Excavation And Salvage Work On A Moated Site At Cowick, South Humberside, 1976 by C. Hayfield & J Greig

The Chamber Accounts record that Edward II had a ‘great ditch’ dug around his newly acquired manor house at Cowick in 1323. This impressive moated site, which lies to the south of Cowick village in South Humberside was dredged in 1976, destroying most of the contents of the moat. Emergency excavation in 1976 revealed traces of bridge piers and provided an important series of late-medieval environmental samples and artefact assemblages. This report discusses the background and excavation of the site together with the environmental reports. The artefacts and tree-ring dating will appear in the 1990 volume of the YAJ.


Earthworks At Marton And Moxby Priories by D.A. Mackay & V.G. Swan

The sites of the priory of Marton and its sister nunnery in Moxby lie on the River Foss 2.8km apart in the Parish of Marton cum Moxby, respectively approximately 17 and 14km north of York. Both have substantial earthworks adjacent, which were surveyed by the Royal Commission on the Historical Monuments of England in 1986 as a part of its policy of recording nationally important archaeological sites. The full archival descriptions and plans have been deposited in the National Monuments Record where they are available for consultation. This paper comprises a brief summary of the visible remains together with their suggested interpretation, and also incorporates accounts of the results of a watching-brief at Marton, carried out in 1982 in advance of the construction of a silage clamp.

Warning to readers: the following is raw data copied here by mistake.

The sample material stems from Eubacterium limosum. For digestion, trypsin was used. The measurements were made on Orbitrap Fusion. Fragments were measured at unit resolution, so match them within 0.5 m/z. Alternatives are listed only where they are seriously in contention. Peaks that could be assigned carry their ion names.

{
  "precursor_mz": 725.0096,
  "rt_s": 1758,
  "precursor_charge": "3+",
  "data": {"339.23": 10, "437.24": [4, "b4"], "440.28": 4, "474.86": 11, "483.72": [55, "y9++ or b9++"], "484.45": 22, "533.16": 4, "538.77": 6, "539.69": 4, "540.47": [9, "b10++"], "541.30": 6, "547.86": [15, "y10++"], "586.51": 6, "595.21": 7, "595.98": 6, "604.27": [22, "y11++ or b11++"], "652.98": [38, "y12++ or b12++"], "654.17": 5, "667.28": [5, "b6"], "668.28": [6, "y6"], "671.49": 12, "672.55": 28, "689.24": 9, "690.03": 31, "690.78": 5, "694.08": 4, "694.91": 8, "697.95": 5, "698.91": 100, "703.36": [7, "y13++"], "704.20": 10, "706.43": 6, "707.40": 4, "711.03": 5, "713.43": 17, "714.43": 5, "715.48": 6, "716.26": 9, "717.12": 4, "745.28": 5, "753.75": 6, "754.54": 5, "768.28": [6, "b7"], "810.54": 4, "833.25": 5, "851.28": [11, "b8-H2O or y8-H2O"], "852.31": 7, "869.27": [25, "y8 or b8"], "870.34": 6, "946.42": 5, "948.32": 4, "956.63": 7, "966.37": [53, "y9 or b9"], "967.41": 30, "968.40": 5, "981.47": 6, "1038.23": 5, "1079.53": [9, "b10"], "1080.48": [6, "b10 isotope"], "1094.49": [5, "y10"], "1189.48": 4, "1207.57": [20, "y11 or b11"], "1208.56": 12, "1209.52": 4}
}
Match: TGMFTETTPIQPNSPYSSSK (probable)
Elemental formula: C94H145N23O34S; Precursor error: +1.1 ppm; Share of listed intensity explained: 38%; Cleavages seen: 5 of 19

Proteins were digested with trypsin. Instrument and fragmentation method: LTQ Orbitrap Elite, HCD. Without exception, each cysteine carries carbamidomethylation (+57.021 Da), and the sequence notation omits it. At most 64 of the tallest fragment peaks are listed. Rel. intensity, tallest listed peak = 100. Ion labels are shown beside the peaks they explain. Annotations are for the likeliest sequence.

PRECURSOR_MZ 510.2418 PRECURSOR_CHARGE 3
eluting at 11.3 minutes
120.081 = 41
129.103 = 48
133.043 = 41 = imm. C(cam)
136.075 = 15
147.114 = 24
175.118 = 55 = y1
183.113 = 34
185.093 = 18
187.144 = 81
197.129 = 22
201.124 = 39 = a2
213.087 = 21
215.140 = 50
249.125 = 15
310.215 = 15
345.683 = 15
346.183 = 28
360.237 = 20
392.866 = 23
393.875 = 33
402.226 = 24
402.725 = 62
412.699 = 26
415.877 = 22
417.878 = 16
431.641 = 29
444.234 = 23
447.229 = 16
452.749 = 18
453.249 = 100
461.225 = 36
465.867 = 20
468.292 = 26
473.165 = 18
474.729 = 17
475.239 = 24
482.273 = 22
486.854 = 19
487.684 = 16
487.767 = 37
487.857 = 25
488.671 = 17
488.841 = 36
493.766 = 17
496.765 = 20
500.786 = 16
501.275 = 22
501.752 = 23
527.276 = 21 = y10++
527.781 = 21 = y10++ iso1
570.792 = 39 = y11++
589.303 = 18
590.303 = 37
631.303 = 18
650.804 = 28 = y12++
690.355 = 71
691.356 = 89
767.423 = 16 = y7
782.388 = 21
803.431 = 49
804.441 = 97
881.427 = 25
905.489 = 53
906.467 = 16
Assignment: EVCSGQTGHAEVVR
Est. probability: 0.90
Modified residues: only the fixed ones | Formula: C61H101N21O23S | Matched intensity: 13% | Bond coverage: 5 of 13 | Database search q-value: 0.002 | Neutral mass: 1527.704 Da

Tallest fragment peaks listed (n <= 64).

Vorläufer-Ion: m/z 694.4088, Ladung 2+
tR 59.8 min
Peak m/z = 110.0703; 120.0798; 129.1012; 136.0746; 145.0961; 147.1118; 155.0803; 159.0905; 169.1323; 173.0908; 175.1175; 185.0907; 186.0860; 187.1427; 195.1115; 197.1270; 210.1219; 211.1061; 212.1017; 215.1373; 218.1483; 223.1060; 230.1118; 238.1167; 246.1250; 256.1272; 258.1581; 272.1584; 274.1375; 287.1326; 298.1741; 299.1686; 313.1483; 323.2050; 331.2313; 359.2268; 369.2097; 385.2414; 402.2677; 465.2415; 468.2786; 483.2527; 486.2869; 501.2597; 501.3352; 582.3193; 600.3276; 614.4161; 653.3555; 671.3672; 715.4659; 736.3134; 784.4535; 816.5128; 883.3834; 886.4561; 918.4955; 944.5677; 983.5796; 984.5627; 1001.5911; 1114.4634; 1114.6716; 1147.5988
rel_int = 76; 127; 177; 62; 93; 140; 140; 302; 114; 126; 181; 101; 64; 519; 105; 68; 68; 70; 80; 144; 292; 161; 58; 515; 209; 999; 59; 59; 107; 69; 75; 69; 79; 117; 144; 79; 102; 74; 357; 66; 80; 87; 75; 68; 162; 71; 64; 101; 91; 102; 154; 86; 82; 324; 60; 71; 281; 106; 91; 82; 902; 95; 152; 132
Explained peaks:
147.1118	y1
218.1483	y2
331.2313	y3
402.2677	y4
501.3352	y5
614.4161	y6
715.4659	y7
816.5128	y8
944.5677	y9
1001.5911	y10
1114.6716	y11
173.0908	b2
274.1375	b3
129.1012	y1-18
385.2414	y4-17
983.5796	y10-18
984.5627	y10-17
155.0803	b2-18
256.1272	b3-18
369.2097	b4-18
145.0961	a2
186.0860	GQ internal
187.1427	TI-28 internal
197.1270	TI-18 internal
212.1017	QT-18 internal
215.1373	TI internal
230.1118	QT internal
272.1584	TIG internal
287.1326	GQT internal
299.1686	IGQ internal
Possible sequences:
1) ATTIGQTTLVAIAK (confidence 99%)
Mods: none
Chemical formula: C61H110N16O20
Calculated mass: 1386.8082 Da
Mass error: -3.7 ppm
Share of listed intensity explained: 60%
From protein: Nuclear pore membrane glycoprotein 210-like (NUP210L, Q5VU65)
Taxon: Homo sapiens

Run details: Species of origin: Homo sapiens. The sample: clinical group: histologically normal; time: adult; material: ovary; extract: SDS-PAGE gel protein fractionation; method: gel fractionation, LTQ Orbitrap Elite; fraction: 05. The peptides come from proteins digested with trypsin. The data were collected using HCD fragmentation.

Thwaites Family And 'Two Effigies At Lund, East Riding by P. Sheppard Routh

In the parish church of All Saints, Lund, East Riding of Yorkshire, have survived two mutilated effigies and a fragment of tomb-chest, all carved in alabaster. The latter is the very worn top half of a niche with an ogee canopy, and decorated with crockets and finial such as are found on the two later Gascoigne, and the later Redman monuments at Harewood, and others elsewhere. In the head of the canopy is carved a flower, possibly a rose. This little detail also appears at Yatton in Somerset; Llandegai, North Wales; Burghill, Hereford; and Thornhill in West Yorkshire. The customary string course runs along the top of the panel behind the finial, and in the niche is a forward-facing angle holding a shield. The lower half of the figure, and the pedestal on which it stood are missing. This fragment closely resembles panels on monuments as widely dispersed as Netherbury, Dorset; Millom (Old church), Cumbria; and Burghill. The dates of these three are respectively c.1460, 1494 and 1470, so the Lund example can fairly confidently be placed in the second half of the fifteenth century. This article considers the likely subjects of the effigies.


Tomb Of Archbishop Scrope In York Minster by T.W. French